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10 interesting facts about Ganesh Chaturthi

Ganpati festivities are about to kickstart and so in.com brings to you some interesting facts about Lord Ganesh and the festival...
Stories say that Lord Ganesha was created by goddess Parvati, the consort of Lord Shiva. Parvati created Ganesha out of sandalwood paste that she used for her bath and breathed life into the figure. She then sent him to stand guard at her door while she bathed. Lord Shiva returned and as Ganesha didn't know him and so didn't allow him to enter. Lord Shiva became angry severed the head of the child and entered his house. Upon realisingthat he had beheaded his own son, Lord Shiva affixed the head of an elephant in place of Ganesha's head.

According to Hindu mythology, Lord Ganesh is considered as “Vigana Harta” (one who removes obstacles) and “Buddhi Pradaayaka” (one who grants intelligence). This festival is very important for students who appeal to Lord Ganesh to sharpen their minds.
Ganesh Chaturthi celebrations were initiated in Maharashtra by Chatrapati Shivaji Maharaja, the great Maratha ruler, to promote culture and nationalism.

In 1893, freedom fighter Lokmanya Tilak transformed the annual festival into a large, well-organized public event. He recognized the wide appeal of the deity Ganesh as "the god for everybody" and popularized Ganesh Chaturthi as a national festival in order to generate nationalistic fervor among people in Maharashtra against the British colonial rule.
Fables say that on a chaturthi moon day, the lord of the stars happened to make fun of Ganesh for his bulging belly and laughed at him. Ganesh got angry and placed a curse on whoever looked at him knowingly or unknowingly on the night of Shukla paksha chaturthi day. The curse would attract scandals and unfounded allegations. Hence, the legend goes that one shouldn't look at the moon on the night of Ganesh chaturthi.
Ganesh figures with only two hands are taboo. Hence, Ganesha idols are most commonly seen with four hands, which signify their divinity. Some figures may be seen with six, eight, ten, twelve and some with fourteen hands, with each one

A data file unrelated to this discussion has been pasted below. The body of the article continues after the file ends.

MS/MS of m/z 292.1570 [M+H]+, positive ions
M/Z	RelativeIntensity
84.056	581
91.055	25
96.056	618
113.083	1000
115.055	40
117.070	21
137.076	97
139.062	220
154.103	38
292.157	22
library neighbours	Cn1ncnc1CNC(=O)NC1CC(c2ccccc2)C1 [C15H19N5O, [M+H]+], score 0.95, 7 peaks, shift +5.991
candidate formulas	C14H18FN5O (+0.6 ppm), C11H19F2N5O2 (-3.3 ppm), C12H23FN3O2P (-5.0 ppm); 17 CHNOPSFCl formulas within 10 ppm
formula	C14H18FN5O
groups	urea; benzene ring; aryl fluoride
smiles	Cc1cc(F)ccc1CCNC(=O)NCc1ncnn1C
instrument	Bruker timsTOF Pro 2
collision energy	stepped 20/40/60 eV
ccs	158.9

carrying a different symbol. There are about 57 symbols in all, according to the findings of research scholars.
The physical attributes of Ganesh are rich in symbolism. He is normally shown with one hand in the abhaya pose of protection and refuge and the second holding a sweet (modak), symbolic of the sweetness of the realized inner self. In the two hands behind him, he often holds an ankusha (elephant goad) and a pasha (noose). The noose is to convey that worldly attachments and desires are a noose. The goal is to prod man to the path of righteousness and truth. With this goal, Ganesh can both strike and repel obstacles. His pot belly signifies the bounty of nature and also that Ganesh swallows the sorrows of the Universe and protects the world.
Ganesh is supposed to ride on a little mouse, that represents our wandering, wayward mind, lured to undesirable or corrupting grounds. By showing the mouse paying subservience to Lord Ganesha, it is implied that the intellect has been tamed through Ganesha's power of discrimination.
Lalbaugcha Raja in Mumbai is one of the most popular Ganesh mandals. During the Ganesh festival, it draws an average of 1.5 million people a day! People believe that this Ganesh idol can fulfill their wishes.
In 2010, two idols from Vishakhapatnam were measured at 76 feet tall. The Ganeshas were made out of soil imported from West Bengal. However, they were too big to be immersed. Instead, they had to be doused with hoses during immersion time.
 

10 interesting facts about Ganesh Chaturthi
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